You might think that, given that the threshold voltages are compatible, it would be a simple matter to drive a lower voltage chip with a higher voltage one. This is not necessarily the case. The issue has to do with the maximum output voltage for a high logic level, not the minimum output voltage (VOH) we were concerned with earlier.
It is entirely reasonable to expect that a 5V logic chip will produce a high output that is near the supply voltage. This may exceed the maximum input limits of a lower voltage chip. Some low voltage logic chips are specifically made to tolerate high voltage inputs and some are not. Check the data sheet for the specific chip in question.
If the lower voltage chip isn’t tolerant of higher voltage inputs, there are a number of solutions to employ. The simplest is using as resistor between the output of the higher voltage chip and the input of the lower voltage chip. Why does this work? It has to do with the intrinsic input diodes on the lower voltage chip and the current limiting provided by the resistor as shown in the following figure.
Current will flow from the higher voltage logic chip through the resistor and then through the input protection diode to the lower voltage logic chip’s power supply. The resistor is used to limit this current to a safe value (typically a few milliamps) and, given that the diode is in conduction, limits the voltage at the lower voltage chips input to one diode drop above the chips supply voltage. Typical resistor values used are on the order of 1KΩ to about 10kΩ.
The downside to this scheme is that the resistor, in combination with the input capacitance of the lower voltage chip, form an RC filter that can limit the operating frequency and skew the waveforms rise time. Lowering the resistance value can help mitigate the effect and for many circuits, this approach works well.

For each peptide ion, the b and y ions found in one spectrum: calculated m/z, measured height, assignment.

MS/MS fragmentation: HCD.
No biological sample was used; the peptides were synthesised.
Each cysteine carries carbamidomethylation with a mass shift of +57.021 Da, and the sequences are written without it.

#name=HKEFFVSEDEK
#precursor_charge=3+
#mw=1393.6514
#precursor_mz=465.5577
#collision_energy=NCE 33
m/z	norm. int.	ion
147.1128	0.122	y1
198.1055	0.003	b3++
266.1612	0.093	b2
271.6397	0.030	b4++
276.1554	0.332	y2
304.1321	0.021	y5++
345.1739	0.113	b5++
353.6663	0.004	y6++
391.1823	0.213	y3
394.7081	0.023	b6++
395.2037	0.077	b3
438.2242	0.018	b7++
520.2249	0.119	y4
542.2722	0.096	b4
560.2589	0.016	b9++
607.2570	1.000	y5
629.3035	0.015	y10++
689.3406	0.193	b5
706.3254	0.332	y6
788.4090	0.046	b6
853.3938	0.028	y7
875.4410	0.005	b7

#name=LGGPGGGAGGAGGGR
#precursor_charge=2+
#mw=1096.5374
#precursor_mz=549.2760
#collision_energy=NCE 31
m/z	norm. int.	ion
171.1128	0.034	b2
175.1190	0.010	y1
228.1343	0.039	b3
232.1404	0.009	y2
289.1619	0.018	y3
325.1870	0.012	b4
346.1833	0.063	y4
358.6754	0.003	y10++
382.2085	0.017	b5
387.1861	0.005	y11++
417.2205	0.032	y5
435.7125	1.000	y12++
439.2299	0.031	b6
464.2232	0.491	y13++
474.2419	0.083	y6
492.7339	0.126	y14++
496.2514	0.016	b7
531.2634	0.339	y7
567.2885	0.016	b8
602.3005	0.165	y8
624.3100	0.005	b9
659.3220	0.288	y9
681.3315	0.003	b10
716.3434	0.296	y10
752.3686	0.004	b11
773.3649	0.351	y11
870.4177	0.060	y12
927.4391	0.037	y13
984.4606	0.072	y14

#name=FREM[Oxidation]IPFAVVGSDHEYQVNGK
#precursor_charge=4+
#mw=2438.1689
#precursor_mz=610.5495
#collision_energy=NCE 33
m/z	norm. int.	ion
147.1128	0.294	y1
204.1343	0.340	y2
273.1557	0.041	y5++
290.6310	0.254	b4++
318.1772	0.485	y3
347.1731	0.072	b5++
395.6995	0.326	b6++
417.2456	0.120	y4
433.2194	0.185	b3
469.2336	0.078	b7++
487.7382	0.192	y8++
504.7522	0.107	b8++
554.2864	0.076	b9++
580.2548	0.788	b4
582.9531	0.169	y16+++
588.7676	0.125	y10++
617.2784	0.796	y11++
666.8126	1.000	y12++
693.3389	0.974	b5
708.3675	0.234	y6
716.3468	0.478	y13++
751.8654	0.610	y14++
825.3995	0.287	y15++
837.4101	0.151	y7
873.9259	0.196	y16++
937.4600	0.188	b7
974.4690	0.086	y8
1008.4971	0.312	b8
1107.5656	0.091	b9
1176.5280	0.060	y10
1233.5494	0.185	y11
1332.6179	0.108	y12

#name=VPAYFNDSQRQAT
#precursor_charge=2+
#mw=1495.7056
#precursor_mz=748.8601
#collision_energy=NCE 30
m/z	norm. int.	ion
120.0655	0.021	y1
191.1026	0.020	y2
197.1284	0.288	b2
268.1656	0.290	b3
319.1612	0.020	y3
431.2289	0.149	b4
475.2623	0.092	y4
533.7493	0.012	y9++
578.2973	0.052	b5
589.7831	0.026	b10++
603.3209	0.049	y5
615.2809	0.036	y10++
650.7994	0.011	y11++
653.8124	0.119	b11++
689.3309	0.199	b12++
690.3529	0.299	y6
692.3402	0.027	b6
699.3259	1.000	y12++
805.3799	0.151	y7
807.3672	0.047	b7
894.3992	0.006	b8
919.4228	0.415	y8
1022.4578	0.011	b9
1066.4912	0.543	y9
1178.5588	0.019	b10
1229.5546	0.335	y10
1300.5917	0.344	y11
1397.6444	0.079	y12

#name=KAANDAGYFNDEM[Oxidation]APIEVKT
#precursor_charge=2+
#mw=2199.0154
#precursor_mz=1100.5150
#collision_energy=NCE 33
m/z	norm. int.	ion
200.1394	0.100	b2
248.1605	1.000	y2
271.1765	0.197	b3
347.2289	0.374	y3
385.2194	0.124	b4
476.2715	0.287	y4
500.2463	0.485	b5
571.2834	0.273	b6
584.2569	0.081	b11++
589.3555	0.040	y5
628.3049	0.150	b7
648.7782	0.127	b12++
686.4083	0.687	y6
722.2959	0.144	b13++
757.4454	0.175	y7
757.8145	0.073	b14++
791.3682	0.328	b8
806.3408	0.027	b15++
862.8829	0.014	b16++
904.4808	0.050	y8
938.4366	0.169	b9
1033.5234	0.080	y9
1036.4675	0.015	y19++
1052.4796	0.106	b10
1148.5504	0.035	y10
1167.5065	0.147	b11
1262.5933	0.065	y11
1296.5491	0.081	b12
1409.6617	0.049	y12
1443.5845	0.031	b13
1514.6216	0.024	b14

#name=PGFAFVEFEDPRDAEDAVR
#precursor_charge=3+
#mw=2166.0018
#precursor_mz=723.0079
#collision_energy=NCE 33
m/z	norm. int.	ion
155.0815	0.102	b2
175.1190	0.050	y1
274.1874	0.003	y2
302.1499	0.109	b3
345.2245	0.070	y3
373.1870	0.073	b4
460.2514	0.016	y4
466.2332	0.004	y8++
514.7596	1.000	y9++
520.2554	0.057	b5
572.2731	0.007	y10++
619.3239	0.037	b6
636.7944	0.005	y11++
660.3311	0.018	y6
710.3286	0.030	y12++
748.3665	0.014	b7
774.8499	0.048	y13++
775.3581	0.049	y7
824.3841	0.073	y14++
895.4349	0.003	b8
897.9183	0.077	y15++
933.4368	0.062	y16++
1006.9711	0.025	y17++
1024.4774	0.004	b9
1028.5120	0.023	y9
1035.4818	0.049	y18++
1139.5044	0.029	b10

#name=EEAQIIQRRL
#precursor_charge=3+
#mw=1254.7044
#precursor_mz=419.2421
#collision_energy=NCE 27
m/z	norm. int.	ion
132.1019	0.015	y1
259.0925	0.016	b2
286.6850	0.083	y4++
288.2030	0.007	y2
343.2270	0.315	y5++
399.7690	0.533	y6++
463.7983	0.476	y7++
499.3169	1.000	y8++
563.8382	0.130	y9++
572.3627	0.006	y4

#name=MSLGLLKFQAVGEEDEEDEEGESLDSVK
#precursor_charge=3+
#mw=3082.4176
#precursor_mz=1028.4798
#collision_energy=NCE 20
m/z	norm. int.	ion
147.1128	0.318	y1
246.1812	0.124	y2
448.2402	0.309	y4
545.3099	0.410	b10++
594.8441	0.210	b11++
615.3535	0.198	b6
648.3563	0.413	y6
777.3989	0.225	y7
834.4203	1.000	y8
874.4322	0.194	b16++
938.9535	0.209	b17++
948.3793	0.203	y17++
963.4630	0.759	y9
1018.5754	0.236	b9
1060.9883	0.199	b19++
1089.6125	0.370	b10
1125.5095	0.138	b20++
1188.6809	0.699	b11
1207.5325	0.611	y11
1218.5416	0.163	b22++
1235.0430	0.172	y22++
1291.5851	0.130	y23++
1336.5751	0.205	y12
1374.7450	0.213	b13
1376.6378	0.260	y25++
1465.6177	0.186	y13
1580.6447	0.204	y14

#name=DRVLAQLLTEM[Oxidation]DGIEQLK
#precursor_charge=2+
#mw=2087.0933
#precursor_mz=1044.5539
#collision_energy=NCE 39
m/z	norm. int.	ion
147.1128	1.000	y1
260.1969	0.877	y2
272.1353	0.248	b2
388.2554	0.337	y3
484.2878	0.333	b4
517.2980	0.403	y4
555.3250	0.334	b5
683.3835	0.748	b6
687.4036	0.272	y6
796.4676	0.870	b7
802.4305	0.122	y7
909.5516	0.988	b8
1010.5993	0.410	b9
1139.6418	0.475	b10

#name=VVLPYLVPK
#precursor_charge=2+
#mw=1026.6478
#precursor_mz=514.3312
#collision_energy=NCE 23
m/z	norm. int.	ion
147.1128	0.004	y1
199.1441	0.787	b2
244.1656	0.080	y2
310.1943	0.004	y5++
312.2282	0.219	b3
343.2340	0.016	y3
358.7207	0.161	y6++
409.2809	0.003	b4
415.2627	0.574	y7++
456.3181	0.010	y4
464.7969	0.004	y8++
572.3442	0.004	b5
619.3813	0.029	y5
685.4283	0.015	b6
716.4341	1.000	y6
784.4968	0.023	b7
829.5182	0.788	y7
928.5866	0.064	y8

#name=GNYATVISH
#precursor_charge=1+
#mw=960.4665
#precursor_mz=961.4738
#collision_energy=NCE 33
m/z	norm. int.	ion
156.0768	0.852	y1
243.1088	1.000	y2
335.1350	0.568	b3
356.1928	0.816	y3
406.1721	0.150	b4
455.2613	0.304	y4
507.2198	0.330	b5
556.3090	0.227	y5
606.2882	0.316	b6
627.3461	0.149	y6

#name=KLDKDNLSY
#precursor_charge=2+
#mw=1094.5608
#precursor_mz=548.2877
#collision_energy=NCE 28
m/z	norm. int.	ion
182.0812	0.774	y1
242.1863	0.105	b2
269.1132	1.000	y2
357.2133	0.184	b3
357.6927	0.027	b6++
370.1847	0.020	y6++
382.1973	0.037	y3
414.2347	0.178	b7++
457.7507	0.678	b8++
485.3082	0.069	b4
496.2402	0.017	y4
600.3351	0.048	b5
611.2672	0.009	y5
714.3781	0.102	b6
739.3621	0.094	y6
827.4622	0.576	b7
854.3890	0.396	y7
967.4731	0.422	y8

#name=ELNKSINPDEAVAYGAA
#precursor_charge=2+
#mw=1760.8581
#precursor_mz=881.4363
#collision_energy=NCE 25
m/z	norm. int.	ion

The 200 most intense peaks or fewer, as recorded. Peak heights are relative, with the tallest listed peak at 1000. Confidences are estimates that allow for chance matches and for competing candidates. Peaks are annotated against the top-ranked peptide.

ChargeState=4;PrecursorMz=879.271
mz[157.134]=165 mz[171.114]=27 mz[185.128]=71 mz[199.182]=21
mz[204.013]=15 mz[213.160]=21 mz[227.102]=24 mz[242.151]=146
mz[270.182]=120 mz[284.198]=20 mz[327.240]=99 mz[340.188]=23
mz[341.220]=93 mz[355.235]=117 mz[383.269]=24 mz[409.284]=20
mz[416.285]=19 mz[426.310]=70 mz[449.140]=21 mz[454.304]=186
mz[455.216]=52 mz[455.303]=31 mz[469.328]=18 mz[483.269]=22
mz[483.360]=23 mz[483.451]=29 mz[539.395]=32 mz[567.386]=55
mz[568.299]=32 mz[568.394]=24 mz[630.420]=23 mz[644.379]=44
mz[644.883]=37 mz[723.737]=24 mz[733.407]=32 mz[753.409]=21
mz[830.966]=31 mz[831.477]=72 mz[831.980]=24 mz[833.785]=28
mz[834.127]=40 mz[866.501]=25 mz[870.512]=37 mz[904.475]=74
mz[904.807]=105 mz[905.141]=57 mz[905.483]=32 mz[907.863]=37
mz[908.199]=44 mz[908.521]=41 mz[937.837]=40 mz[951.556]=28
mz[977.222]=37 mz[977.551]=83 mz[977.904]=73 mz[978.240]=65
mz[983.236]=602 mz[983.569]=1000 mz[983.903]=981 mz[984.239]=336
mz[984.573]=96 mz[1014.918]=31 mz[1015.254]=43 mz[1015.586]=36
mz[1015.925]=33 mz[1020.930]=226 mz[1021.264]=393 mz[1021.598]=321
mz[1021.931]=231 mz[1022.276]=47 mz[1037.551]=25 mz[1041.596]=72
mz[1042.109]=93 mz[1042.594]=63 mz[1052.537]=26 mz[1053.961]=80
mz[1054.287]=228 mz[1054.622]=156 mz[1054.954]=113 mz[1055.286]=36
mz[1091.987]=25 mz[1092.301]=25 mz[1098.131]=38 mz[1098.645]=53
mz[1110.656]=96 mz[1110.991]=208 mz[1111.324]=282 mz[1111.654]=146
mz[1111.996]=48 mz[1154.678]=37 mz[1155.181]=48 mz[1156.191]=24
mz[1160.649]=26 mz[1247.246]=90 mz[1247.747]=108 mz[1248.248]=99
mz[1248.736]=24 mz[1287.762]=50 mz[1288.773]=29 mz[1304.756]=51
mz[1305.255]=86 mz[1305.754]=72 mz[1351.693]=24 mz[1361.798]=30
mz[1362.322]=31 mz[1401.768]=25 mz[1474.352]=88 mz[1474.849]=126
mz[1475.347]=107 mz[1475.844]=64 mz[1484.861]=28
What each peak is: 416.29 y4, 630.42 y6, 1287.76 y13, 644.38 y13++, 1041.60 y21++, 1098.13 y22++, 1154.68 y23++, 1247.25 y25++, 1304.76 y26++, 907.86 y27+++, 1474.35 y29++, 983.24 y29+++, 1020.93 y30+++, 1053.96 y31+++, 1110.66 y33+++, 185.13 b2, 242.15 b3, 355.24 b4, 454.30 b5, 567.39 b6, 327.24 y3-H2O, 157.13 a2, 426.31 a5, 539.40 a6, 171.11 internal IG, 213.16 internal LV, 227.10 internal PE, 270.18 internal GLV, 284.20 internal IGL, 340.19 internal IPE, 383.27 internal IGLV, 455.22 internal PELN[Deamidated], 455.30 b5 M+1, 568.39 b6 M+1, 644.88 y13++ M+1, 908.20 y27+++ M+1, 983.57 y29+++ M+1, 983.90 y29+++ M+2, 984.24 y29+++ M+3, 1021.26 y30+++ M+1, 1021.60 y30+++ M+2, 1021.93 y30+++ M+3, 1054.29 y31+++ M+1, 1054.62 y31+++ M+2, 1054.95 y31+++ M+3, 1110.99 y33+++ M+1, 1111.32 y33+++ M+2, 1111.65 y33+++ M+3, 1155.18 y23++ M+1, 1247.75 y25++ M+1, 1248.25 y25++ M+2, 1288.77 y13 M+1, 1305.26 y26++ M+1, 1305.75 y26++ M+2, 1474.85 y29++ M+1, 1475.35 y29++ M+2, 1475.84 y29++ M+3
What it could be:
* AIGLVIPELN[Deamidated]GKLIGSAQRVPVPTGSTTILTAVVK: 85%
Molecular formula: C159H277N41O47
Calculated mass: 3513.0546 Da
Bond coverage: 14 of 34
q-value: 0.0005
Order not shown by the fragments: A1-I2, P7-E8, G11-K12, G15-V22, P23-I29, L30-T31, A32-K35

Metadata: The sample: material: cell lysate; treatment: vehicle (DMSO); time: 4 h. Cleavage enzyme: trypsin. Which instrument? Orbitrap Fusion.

For high speed operation a logic level translator chip may be order. As discussed above, search for “logic level translators” to find one that is suitable for your specific application. You can roll your own level translator from discrete transistors but in most cases buying an off the shelf level translator is your best bet.
Open Collector Outputs
Some gates are available with open collector (or drain) outputs. This style of gate has only one output transistor which can sink current. This is different than a typical gate’s output which has two transistors in a totem pole configuration. One that connects the output to the positive supply and one that connects it to ground. If the gate has an open collector output, connecting higher voltage logic to lower voltage logic is a simple matter. These sorts of gates also make it simple to interface to other, non logic gate loads. This is shown in the figure below.
The output of the open collector gate is shown as a transistor. The pull up resistor shown is connected to the lower voltage power supply. Typical resistor values used are on the order of 1KΩ to about 10kΩ. When the output is high, the transistor is off and the low voltage logic gate is connected to a high via the resistor. When the output is low, the input to the low voltage gate is pulled to ground via the transistor and the gate sees a low input.
The downside to this scheme is that the resistor, in combination with the input capacitance of the lower voltage chip, form an RC filter that can limit the operating frequency and skew the waveforms rise time. Lowering the resistance value can help mitigate the effect.